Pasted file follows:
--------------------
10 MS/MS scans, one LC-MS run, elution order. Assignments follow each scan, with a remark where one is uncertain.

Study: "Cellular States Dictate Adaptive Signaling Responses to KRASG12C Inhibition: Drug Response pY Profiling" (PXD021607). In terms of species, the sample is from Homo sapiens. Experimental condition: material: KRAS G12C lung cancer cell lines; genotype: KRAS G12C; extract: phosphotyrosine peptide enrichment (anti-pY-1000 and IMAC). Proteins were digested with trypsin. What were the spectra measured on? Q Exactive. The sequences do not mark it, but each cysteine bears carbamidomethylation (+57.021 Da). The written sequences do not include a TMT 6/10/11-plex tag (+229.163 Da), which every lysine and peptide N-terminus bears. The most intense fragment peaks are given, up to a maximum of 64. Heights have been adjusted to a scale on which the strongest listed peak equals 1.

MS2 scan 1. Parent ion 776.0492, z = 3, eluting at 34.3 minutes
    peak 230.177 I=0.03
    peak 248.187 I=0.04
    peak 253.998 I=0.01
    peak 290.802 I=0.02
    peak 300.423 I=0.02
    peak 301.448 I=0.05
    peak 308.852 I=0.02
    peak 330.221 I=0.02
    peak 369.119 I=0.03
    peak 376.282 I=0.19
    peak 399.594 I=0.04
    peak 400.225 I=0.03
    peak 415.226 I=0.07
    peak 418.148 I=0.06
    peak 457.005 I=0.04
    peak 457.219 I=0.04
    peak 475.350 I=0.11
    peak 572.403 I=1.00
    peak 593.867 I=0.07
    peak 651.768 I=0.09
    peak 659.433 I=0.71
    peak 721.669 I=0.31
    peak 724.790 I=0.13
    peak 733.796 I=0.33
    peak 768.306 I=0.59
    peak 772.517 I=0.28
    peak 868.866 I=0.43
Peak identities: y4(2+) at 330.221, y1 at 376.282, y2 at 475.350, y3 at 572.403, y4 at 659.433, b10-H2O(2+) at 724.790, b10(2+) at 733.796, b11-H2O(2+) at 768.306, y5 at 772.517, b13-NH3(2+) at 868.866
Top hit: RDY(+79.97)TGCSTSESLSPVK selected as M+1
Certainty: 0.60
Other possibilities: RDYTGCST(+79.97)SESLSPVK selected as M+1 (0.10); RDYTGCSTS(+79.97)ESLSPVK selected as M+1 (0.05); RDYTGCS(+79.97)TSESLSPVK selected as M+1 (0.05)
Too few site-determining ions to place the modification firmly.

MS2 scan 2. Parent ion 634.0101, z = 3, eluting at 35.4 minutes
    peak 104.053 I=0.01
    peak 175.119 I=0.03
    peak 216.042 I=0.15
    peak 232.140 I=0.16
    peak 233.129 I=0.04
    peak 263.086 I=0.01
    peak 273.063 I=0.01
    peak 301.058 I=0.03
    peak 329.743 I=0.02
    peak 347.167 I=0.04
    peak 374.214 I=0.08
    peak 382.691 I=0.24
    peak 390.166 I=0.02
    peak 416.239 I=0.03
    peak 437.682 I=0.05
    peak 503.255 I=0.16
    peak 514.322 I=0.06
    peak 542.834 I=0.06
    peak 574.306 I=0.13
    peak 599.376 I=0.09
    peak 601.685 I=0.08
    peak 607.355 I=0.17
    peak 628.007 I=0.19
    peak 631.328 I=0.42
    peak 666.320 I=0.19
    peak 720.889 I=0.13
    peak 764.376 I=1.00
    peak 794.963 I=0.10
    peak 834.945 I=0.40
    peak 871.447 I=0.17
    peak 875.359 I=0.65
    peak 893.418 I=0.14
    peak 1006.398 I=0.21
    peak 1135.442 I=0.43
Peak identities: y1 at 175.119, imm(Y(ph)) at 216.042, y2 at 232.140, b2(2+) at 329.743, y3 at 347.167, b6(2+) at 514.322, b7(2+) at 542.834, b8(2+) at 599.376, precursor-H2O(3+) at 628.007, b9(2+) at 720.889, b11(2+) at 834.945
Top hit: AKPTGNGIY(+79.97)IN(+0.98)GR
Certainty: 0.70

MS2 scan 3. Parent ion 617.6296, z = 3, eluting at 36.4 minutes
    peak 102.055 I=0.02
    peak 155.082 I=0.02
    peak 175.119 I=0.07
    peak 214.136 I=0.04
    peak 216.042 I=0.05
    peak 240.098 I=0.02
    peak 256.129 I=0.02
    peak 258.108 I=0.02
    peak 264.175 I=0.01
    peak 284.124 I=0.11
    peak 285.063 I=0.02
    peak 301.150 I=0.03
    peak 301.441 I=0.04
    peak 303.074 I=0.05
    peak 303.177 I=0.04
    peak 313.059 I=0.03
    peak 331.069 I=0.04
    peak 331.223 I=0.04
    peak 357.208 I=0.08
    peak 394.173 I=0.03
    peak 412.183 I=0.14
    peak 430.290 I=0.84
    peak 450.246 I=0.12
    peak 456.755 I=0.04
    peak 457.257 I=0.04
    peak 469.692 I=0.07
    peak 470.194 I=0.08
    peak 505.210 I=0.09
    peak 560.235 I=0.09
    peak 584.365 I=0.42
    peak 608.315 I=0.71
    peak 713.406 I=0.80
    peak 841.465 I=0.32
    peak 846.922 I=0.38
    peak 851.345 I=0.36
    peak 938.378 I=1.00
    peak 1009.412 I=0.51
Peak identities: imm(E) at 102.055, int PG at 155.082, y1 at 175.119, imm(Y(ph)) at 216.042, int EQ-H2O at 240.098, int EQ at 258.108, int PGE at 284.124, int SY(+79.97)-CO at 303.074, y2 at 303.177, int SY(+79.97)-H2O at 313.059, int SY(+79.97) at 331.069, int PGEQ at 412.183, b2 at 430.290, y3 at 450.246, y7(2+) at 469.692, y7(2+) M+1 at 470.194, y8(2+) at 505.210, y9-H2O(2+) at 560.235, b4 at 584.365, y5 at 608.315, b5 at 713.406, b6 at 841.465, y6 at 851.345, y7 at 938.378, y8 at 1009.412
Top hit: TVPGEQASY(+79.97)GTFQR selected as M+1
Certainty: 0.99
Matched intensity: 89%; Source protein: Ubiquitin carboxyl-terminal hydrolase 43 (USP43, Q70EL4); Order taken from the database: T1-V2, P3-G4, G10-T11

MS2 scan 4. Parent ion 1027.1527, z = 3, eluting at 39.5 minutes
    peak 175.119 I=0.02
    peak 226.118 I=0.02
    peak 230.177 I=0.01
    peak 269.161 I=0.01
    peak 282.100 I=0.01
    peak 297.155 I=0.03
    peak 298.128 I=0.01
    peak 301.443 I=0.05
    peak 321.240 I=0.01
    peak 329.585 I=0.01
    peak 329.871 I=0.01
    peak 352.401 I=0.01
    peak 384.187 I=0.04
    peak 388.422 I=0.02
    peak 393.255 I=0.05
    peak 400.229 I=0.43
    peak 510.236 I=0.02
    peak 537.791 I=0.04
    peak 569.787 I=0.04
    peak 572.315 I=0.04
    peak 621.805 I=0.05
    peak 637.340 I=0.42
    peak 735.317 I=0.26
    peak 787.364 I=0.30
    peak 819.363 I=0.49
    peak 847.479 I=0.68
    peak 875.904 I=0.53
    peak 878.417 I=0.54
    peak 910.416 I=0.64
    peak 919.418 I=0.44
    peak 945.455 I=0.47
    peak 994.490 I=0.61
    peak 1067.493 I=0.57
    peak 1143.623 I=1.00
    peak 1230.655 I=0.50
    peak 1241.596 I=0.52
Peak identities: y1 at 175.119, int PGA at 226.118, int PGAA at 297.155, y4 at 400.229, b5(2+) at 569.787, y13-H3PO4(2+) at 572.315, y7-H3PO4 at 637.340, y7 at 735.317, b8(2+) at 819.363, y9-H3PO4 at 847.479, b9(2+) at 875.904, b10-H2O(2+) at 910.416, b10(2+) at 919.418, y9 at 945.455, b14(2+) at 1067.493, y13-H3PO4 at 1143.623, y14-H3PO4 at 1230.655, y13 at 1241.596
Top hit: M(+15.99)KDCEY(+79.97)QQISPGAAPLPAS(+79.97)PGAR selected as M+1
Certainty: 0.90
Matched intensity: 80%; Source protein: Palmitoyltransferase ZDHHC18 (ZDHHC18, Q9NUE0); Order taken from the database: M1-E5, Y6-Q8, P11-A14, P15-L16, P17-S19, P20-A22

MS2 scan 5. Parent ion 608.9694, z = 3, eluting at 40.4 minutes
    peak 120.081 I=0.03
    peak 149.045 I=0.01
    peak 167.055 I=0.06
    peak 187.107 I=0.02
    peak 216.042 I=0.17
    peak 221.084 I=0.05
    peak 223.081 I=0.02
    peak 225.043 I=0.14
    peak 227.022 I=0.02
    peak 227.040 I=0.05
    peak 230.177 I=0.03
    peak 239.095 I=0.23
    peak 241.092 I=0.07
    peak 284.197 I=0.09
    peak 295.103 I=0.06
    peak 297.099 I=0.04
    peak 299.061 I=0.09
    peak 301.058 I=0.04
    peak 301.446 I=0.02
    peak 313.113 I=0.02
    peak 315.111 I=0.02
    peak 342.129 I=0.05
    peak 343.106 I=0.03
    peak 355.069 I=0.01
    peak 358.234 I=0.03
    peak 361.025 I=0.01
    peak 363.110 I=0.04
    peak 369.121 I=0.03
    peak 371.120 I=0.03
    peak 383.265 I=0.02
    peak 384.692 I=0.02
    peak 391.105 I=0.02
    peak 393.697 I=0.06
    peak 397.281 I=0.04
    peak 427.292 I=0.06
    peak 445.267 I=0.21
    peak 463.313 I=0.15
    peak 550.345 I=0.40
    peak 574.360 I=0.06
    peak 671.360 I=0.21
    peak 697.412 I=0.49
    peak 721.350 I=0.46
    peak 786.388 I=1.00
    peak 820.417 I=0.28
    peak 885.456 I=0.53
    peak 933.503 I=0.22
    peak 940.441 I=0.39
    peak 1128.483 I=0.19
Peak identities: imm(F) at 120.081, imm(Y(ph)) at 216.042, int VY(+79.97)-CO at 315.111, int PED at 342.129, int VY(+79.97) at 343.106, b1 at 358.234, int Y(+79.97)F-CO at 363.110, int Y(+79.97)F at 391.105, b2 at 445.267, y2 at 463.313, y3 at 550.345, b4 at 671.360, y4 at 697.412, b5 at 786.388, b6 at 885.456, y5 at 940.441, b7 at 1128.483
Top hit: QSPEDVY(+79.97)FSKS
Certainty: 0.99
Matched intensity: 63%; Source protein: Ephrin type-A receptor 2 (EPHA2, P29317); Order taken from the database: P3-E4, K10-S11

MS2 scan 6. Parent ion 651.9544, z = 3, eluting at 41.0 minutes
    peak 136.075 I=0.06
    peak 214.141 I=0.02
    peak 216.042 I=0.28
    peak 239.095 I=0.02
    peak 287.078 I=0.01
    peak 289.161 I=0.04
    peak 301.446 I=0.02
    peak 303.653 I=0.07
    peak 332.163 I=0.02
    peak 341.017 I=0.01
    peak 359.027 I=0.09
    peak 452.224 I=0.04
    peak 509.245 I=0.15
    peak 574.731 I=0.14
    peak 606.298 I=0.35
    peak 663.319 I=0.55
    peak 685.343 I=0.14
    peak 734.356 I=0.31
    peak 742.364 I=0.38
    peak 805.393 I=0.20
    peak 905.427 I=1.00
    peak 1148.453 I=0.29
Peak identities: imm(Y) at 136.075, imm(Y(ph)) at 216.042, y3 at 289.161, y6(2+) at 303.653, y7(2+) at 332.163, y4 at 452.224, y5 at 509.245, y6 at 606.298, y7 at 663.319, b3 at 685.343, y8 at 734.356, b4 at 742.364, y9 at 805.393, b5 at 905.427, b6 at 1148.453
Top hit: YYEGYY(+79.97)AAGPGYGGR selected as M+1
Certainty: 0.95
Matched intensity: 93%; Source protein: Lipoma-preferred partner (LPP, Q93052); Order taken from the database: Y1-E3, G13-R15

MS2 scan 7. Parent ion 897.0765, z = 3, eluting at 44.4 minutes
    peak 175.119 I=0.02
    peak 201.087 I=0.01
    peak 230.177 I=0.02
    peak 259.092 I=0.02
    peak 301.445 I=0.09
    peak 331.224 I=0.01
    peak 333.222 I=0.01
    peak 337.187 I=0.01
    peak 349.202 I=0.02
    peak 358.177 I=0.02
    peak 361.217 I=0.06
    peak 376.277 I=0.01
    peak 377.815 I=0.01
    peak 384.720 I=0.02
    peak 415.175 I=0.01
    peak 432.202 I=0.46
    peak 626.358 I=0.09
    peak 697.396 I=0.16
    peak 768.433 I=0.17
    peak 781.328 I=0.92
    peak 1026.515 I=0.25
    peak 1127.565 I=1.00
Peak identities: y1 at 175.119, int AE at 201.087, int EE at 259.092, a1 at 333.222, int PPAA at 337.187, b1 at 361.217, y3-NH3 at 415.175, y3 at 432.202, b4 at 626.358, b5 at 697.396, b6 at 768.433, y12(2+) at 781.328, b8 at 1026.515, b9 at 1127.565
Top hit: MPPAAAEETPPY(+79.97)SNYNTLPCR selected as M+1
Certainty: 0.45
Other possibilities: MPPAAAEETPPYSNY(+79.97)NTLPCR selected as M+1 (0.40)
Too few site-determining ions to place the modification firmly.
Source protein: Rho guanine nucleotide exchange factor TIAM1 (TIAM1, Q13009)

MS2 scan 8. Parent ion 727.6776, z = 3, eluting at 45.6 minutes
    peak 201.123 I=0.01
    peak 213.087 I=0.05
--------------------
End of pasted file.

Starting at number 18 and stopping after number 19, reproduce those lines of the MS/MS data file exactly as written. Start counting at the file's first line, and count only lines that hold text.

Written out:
    peak 457.005 I=0.04
    peak 457.219 I=0.04